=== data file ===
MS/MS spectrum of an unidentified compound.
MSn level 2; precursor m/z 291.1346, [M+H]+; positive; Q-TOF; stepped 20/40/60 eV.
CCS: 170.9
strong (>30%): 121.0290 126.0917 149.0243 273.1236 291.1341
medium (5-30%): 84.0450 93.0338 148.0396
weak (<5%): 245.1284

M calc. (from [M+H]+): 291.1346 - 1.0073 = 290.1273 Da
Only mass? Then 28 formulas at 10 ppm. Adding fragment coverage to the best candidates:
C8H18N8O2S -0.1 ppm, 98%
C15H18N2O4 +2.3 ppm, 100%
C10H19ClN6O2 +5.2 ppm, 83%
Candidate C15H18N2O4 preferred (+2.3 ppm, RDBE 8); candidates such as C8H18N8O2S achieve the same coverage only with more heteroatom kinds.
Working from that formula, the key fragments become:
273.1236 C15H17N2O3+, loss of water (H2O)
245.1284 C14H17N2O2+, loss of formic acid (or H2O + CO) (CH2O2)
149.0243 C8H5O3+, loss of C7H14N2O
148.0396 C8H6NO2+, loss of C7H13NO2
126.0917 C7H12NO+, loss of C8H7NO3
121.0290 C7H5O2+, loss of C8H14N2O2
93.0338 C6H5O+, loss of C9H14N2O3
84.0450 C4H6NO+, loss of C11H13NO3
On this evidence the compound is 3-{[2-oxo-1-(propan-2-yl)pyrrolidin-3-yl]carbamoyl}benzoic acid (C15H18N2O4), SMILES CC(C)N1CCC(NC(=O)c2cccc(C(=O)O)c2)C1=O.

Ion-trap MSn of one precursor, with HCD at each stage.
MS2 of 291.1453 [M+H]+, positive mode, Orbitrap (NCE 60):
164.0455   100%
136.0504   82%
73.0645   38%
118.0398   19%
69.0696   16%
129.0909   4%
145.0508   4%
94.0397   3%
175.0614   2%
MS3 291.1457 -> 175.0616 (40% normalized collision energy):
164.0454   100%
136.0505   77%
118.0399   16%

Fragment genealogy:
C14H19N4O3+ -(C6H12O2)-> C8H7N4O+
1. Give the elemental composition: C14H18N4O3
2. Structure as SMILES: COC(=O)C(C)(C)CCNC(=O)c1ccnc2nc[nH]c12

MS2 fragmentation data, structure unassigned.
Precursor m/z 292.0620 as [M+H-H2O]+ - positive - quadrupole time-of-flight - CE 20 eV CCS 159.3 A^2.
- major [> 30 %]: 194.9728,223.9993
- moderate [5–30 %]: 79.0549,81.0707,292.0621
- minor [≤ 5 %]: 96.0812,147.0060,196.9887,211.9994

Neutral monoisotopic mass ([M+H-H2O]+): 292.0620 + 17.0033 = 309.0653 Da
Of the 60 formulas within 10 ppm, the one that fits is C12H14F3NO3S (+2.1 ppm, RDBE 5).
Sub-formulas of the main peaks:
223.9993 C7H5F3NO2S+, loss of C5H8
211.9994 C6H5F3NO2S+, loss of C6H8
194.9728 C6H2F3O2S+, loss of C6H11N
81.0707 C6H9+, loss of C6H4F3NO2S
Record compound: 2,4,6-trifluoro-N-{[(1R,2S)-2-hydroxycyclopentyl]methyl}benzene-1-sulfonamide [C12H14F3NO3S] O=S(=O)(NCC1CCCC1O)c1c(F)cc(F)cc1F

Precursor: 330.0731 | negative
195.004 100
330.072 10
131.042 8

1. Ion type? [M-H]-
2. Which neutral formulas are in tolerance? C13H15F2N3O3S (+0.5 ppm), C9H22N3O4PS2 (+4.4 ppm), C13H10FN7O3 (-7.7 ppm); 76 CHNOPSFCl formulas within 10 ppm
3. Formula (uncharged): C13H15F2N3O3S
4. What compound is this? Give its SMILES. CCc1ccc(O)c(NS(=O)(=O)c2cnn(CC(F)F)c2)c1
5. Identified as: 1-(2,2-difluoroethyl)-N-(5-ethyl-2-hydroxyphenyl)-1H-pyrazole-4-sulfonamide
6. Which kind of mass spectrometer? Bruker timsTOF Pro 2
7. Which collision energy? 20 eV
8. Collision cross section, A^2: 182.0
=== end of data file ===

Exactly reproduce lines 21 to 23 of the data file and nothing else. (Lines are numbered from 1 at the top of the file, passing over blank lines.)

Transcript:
84.0450 C4H6NO+, loss of C11H13NO3
On this evidence the compound is 3-{[2-oxo-1-(propan-2-yl)pyrrolidin-3-yl]carbamoyl}benzoic acid (C15H18N2O4), SMILES CC(C)N1CCC(NC(=O)c2cccc(C(=O)O)c2)C1=O.

Ion-trap MSn of one precursor, with HCD at each stage.